85 percent of reefs in the Coral Triangle under threat
July 09, 2012
Reefs in the Coral Triangle are at substantially more threat than the global average of 60 percent, due to local human activities, a new CTSP-funded report has found.
Reefs at Risk Revisited in the Coral Triangle shows that the greatest local threats to reefs in the countries that make up the Coral Triangle —Indonesia, Malaysia, Papua New Guinea, the Philippines, Solomon Islands, and Timor-Leste—are overfishing, watershed-based pollution, and coastal development. When these threats are combined with recent coral bleaching, prompted by rising ocean temperatures, the percent of reefs rated as threatened increases to more than 90 percent.
“Reefs at Risk Revisited in the Coral Triangle is an important contribution to the mission of CTSP, which is to assist the governments of the six Coral Triangle countries in making the critical decisions related to protecting their marine resources,” said Maurice Knight, Chief of Party for CTSP and a contributing author. “The region-wide perspective on the status of coral reefs as depicted in this report demonstrates the urgency of the situation and the need for immediate action.”
Healthy reefs are more likely to survive the negative effects of climate change, such as coral bleaching caused by higher ocean temperatures or reduced coral growth rates due to increased ocean acidity. Tackling the local threats first will buy reefs time until the global community can reduce greenhouse gas emissions.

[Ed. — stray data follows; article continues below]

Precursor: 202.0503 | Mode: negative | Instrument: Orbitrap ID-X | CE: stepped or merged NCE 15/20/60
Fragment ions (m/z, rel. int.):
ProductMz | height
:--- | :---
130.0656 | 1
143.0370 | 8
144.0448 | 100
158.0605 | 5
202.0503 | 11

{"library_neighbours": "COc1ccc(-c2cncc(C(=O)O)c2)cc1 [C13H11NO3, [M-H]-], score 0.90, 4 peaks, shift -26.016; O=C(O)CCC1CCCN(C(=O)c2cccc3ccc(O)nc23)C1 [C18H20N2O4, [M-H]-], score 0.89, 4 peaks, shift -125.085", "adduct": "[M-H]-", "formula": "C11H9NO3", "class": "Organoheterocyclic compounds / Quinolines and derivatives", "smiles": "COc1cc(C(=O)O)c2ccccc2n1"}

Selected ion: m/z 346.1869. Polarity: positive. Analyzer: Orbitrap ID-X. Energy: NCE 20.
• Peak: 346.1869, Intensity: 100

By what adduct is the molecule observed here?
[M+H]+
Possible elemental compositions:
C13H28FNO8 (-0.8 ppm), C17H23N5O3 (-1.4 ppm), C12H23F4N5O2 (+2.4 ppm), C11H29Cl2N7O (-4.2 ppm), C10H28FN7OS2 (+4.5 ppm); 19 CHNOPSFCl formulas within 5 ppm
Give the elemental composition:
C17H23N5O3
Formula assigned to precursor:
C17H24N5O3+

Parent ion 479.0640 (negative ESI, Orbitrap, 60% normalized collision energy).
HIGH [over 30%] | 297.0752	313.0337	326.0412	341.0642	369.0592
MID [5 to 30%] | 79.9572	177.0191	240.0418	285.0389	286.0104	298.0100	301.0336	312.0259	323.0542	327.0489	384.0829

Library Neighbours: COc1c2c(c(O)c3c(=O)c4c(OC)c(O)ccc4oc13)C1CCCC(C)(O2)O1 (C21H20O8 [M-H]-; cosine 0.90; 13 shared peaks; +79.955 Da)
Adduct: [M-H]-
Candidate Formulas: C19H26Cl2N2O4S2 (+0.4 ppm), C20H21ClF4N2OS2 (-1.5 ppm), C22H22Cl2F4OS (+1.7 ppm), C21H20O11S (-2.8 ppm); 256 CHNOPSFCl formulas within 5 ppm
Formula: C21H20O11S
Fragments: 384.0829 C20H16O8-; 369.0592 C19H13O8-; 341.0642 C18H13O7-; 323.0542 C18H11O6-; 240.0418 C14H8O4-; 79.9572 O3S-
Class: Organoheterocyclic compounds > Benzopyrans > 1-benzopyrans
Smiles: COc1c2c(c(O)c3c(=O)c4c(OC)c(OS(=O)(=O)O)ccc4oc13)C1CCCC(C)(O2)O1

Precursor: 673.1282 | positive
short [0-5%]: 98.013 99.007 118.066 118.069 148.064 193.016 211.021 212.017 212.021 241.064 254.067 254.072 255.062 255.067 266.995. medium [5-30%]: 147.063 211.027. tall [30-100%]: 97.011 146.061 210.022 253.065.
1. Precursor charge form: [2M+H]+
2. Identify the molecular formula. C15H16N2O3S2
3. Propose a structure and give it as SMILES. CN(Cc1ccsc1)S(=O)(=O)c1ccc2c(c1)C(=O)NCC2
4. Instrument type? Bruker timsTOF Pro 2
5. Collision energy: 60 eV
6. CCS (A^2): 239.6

The report was developed by the World Resources Institute (WRI) in close collaboration with CTSP and will inform the activities of the Coral Triangle Initiative on Coral Reefs, Fisheries and Food Security (CTI-CFF).
To download the Reefs at Risk Revisited in the Coral Triangle report click here (or visit: www.wri.org/publication/reefs-at-risk-revisited-coral-triangle).
Read Katie Reyar Author\'s blog here: http://insights.wri.org/news/2012/07/new-report-reveals-threats-worlds-most-important-reefs
(Pictured: Jari Island, a particular biodiverse reef near Gizo Island, Solomon Islands. © James Morgan / CTSP)